Also, how are premiums calculated? I’m a bit of an Augur maximalist so I think making this open and well known to allow for comparisons with contracts on Augur would be helpful. I just see that as a possible arb opportunity if Augur starts kicking off and premiums are different on both sites.

answerin’ z 1st q:

in z current concept of Hegic all z settlement fees r distributed between z HEGIC token holders every quarter. dan elitzer from mitbitcoinclub has suggested me 2 think abt z burn model as it works in makerdao. i thought that it might b a gr8 gas-efficient way 2 distribute z settlement fees: buying back HEGIC tokens from z market every quarter & ?burn? what do u think of it?

answerin’ z 2nd q:

pls read z ‘pricing model’ section of z whitepaper 1more time. z rate on Hegic is a predefined percent of z asset’s value that depends on z period of a hedge contract. u can find them in z Table 4: Rates of put hedge contracts with different strike prices and periods on Hegic.

citin’ whitepaper: HEGIC token is used in HIPs (Hegic Improvement Proposal) for governance purposes. HEGIC token holders can vote for changing hedge contracts rates, settlement fee size, strike price multipliers, assets supported by hedge contracts and more.

So I don’t know of any protocol that does a full buy back and burn, and I do know Augur turned away from it for v2 to a burn model “when things are ok”. @MicahZoltu what was the whole reason for switching off buy back and burn? Was it just because it was less efficient than just burning on smaller transactions?

Maybe you just do buy back and burn quarterly though. Augur is weekly but I imagine weekly BBB auctions are too gas intensive, where doing one every 3 months is ok. That could be an option.

Another consideration is whether it would be an issue for governance. I’m not sure if you want to lock tokens in a contract that can’t be used for governance votes. There could be some weird situation where an attacker can just buy a lot of the HEGIC during a BBB auction.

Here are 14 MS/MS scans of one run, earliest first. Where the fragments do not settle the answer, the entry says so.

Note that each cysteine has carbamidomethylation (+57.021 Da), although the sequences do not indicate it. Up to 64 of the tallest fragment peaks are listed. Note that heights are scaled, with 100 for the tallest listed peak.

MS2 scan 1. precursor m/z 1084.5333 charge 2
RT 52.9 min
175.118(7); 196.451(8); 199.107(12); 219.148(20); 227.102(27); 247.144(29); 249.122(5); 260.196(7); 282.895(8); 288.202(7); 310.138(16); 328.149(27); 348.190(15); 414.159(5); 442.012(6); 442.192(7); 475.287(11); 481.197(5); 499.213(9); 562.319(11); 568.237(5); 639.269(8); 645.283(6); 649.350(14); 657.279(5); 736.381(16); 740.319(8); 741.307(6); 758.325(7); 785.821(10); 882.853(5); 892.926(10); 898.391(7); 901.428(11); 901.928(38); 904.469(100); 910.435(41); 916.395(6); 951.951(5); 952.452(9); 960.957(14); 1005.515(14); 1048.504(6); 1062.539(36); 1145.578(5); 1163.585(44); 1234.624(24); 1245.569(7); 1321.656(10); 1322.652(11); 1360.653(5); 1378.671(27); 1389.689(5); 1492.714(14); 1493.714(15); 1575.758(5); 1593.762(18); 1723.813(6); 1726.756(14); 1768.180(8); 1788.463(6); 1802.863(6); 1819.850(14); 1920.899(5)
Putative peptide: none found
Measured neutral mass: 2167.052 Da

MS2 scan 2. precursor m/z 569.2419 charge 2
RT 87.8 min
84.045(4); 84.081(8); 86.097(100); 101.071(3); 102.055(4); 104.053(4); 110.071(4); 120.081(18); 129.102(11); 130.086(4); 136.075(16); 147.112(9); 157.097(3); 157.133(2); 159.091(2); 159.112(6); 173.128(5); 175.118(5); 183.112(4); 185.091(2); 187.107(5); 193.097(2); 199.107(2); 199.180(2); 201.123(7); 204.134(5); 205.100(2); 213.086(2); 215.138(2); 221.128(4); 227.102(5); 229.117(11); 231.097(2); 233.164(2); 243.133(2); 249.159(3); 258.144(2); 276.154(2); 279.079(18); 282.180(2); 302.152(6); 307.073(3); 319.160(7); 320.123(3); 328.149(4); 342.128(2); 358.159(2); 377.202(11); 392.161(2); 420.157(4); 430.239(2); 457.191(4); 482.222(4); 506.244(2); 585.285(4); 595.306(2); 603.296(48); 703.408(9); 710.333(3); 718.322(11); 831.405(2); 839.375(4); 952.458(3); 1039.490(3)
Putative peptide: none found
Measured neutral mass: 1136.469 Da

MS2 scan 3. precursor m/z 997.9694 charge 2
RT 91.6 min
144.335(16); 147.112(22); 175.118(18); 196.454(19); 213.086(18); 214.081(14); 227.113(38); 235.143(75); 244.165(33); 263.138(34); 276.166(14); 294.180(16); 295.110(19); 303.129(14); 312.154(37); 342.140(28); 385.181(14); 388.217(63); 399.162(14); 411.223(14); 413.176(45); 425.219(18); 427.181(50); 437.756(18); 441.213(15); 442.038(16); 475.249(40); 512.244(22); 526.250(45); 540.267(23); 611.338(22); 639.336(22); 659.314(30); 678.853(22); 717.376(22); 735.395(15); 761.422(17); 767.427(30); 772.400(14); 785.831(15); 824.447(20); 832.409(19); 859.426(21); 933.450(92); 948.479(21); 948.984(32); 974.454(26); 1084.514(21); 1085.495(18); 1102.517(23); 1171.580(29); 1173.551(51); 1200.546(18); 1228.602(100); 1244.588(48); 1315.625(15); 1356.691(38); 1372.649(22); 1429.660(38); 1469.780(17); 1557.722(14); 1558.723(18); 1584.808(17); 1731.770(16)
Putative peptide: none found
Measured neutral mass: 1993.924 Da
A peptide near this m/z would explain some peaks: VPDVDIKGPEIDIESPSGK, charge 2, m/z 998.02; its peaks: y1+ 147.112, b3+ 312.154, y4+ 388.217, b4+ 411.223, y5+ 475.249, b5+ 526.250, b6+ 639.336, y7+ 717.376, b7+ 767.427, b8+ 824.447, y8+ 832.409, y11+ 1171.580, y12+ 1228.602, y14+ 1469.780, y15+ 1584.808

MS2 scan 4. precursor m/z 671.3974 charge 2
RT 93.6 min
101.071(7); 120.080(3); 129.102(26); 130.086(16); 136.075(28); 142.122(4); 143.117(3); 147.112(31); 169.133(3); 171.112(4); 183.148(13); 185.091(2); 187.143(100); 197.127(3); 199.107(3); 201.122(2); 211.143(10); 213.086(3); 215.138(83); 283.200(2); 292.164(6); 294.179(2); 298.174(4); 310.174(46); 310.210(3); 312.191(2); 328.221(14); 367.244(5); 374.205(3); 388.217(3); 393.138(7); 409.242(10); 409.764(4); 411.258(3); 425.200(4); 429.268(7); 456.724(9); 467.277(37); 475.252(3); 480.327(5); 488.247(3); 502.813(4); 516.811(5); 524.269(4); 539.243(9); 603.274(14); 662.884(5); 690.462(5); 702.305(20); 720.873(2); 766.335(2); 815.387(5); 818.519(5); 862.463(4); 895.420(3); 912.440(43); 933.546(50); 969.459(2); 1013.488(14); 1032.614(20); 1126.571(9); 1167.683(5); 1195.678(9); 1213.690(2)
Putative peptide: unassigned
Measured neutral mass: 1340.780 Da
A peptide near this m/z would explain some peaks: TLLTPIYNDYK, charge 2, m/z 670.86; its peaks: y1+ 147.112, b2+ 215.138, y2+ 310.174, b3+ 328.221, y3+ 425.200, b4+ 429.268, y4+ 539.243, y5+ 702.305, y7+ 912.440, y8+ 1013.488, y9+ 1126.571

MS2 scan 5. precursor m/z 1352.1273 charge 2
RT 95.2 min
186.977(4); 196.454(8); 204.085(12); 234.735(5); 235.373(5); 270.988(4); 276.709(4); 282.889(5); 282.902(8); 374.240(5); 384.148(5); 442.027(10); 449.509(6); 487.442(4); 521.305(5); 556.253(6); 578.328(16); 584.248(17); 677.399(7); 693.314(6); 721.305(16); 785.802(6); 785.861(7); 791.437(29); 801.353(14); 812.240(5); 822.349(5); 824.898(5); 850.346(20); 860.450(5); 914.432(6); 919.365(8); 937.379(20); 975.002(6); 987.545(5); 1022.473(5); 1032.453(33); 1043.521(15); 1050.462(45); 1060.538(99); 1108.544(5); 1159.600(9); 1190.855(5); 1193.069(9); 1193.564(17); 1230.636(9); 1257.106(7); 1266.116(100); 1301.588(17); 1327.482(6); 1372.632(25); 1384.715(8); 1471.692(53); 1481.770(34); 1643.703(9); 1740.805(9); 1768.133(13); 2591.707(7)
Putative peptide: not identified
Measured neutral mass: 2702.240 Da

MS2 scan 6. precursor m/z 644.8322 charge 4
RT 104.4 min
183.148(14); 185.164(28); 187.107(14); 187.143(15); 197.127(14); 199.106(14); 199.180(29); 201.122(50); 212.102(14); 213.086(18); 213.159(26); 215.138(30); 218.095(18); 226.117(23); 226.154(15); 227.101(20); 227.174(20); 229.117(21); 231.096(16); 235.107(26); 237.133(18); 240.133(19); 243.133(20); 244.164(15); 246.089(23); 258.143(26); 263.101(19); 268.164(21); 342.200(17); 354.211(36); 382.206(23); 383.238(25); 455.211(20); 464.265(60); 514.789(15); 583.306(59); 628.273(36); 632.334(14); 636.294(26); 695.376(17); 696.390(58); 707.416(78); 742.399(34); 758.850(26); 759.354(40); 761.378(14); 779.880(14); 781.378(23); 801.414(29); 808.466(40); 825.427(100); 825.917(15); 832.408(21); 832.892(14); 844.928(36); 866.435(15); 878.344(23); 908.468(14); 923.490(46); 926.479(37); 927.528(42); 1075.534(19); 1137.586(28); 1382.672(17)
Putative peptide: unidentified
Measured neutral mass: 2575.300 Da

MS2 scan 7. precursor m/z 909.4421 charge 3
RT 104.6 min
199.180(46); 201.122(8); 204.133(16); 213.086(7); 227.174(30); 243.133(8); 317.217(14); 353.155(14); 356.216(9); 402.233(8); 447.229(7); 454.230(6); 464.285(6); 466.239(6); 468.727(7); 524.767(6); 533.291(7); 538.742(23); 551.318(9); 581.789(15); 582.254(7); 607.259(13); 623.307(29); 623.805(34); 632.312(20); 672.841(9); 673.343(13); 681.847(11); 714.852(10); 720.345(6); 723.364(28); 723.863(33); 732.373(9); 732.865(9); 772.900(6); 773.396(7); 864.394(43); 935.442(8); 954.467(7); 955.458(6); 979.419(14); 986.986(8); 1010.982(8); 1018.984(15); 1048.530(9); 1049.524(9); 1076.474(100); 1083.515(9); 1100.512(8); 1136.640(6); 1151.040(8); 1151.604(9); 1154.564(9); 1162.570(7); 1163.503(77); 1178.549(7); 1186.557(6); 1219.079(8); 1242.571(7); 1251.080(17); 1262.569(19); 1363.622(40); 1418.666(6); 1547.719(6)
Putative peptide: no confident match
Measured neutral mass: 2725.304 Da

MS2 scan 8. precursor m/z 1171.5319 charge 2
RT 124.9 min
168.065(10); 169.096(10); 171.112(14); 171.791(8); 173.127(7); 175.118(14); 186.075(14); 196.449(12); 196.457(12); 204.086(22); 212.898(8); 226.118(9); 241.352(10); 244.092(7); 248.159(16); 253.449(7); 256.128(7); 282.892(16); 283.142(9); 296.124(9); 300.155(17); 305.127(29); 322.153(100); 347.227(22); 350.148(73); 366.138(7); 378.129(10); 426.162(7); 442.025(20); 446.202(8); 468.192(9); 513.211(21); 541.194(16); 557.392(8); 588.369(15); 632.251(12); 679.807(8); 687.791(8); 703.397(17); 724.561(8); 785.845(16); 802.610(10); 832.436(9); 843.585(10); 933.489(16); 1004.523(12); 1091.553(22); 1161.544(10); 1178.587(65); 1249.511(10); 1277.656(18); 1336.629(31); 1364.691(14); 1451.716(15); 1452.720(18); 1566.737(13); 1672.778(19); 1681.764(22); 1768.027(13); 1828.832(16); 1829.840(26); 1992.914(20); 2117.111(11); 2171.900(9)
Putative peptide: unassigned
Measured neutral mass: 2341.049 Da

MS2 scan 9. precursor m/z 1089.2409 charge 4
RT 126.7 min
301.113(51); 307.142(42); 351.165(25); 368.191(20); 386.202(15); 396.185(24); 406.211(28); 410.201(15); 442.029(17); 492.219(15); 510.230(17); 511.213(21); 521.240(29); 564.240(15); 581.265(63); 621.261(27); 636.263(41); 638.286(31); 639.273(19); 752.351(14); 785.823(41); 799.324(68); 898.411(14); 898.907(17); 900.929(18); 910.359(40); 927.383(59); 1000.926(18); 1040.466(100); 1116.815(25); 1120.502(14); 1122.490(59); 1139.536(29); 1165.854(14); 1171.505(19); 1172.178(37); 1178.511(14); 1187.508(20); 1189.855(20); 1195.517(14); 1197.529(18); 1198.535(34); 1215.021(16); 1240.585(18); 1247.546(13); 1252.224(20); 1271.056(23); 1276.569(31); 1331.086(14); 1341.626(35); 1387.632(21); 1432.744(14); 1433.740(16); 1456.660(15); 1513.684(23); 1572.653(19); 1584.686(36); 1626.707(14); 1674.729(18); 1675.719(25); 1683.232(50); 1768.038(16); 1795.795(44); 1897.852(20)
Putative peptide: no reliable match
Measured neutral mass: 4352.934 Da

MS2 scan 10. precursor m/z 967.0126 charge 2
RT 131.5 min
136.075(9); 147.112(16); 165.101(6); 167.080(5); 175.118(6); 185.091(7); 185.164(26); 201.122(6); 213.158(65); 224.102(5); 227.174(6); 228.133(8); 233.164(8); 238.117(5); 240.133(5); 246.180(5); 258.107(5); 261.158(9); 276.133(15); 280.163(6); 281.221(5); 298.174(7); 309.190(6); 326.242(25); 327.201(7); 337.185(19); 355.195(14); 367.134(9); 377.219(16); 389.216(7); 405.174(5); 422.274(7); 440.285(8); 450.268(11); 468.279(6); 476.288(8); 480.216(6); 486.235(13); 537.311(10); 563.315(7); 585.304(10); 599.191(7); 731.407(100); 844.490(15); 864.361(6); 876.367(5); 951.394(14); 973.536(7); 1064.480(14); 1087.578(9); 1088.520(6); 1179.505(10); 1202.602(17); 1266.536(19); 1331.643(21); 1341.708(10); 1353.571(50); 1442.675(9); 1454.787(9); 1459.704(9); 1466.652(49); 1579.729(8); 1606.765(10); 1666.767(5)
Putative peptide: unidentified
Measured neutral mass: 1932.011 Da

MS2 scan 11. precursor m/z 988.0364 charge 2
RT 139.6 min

To give some insight into Augur’s way AFAIK, there’s a weekly staking period and separate burn everytime a market ends. MKR just dumps MKR fees into a contract that anyone can burn at any point.

Honestly, I would probably just do a burn when hedge contracts end, and allow a stake/vote where staking locks into the earned fees directly and users can still vote with their tokens. Or just do a “as long as you stake before this day you can access the pool”.

I’m not the right person to ask about the reasoning for doing dividends instead of buy & burn. I lobbied hard for buy & burn and think the dividend model is silly.

The argument I have heard other people make is that with the dividend model the weekly rewards are distributed only to people who show up to claim them. In theory, this means that parked/idle/loaned REP doesn’t consume dividends and thus people who do show up get more. I believe that in a world of spherical cows this doesn’t actually make a difference in terms of pricing/valuation/return but when it comes to human behavior all sorts of things that shouldn’t work do so maybe it will? :man_shrugging:

There are also tax benefits to buy & burn in that you will be taxed when you exit which in many countries means long term capital gains which tend to be taxed lower or not at all, while dividends tend to be taxed higher (as income).

Ok. So buy and burn is good. In that case, was the plan to do an auction since the smart contract can’t really know the price?